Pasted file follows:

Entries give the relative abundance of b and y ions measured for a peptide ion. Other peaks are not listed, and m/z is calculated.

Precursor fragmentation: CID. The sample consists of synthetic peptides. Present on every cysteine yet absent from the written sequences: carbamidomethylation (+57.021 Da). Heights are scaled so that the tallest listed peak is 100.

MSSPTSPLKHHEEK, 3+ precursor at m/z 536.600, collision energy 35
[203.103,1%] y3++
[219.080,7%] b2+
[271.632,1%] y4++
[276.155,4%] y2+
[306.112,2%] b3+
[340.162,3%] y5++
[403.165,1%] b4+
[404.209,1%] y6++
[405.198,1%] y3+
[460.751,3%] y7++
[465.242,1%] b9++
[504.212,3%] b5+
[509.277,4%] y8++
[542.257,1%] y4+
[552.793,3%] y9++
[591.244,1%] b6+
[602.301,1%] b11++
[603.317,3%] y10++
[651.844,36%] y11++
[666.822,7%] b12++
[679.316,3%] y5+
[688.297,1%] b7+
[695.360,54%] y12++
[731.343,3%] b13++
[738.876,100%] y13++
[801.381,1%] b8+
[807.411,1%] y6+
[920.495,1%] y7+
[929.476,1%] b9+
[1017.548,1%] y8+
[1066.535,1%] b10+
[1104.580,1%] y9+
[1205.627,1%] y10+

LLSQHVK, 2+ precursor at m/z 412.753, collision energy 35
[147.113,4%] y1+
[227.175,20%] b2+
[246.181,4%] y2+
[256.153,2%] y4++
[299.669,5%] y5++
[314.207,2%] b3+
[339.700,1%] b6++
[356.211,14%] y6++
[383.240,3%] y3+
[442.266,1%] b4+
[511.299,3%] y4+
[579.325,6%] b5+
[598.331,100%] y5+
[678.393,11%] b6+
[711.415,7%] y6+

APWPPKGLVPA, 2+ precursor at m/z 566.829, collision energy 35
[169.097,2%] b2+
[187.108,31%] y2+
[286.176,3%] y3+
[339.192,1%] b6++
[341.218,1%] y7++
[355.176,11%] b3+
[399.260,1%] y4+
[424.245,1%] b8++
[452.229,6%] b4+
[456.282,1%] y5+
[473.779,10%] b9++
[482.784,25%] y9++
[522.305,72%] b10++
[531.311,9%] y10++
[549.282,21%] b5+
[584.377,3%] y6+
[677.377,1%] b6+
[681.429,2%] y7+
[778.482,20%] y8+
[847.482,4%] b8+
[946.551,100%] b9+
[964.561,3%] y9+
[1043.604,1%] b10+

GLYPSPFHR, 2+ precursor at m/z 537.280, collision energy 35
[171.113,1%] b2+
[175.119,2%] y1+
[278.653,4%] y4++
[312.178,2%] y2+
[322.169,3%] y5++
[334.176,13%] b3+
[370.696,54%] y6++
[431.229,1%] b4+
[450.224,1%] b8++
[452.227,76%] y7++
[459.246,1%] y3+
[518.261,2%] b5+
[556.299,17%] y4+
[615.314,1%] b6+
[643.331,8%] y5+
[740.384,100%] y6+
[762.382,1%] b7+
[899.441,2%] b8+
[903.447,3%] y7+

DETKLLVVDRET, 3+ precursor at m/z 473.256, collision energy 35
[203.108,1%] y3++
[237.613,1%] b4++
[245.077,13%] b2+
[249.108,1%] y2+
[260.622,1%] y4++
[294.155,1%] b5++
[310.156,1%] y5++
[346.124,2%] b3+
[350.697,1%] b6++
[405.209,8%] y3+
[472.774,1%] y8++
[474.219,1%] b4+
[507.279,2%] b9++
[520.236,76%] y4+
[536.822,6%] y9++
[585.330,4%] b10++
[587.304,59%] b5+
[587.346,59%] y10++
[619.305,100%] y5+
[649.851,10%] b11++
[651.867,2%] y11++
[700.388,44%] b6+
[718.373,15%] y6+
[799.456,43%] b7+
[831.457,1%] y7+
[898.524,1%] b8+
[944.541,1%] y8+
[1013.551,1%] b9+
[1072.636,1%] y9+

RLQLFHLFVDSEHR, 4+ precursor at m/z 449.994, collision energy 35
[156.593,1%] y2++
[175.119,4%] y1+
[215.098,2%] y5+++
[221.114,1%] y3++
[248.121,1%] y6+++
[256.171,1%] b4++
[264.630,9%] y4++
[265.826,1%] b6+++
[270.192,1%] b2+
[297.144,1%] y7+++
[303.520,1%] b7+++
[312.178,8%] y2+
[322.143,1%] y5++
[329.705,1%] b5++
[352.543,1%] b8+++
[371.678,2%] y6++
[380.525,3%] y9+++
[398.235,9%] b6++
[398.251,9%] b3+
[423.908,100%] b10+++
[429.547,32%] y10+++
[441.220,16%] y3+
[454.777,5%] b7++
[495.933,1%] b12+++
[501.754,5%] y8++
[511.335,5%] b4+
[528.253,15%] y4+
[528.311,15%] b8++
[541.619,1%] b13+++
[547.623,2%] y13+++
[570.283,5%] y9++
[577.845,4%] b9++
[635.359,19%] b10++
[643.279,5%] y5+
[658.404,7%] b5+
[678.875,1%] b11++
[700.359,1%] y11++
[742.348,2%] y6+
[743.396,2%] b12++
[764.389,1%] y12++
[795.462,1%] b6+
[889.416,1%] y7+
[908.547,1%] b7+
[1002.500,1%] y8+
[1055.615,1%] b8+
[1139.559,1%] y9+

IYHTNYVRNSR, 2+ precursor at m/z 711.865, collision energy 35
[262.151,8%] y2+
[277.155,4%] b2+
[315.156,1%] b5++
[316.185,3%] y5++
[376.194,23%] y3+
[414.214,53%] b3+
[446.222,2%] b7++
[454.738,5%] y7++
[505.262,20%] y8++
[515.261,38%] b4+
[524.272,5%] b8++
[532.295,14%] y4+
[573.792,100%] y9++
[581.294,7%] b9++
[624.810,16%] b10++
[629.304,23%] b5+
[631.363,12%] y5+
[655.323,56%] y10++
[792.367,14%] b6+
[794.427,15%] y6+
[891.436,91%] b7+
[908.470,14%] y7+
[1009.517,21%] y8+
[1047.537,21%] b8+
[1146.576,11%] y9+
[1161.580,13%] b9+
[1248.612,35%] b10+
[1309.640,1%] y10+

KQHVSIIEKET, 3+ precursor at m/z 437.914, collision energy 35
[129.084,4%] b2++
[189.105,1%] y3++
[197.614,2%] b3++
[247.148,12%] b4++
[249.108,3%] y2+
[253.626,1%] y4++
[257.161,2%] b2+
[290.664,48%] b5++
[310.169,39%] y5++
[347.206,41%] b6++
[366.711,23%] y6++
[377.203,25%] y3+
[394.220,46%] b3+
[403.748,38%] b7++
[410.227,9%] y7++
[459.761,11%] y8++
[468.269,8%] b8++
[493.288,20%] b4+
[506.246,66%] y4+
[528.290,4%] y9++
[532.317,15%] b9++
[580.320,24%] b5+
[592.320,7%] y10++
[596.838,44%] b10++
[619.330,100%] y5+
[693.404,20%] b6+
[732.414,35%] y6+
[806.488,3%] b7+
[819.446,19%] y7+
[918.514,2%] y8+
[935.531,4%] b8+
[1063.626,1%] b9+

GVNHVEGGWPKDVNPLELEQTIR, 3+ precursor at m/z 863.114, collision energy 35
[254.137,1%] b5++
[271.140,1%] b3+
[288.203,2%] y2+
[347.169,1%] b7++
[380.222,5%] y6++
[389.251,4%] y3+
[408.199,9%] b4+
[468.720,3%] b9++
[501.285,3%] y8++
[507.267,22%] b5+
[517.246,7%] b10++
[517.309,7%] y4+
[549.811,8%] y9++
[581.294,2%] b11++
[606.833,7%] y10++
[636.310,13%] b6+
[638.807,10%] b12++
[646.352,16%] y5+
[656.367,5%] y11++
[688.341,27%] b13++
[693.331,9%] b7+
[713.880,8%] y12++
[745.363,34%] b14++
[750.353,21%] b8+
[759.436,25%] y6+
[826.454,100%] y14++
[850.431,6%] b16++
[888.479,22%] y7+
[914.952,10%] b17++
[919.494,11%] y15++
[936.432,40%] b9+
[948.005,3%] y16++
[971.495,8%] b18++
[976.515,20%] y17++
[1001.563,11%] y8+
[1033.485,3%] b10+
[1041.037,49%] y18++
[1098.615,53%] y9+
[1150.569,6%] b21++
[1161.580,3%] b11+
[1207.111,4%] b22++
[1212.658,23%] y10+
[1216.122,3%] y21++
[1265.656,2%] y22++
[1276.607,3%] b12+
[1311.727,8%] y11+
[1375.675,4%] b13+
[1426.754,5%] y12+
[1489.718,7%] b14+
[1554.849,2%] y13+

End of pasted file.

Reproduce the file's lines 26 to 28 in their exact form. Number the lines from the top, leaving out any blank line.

[695.360,54%] y12++
[731.343,3%] b13++
[738.876,100%] y13++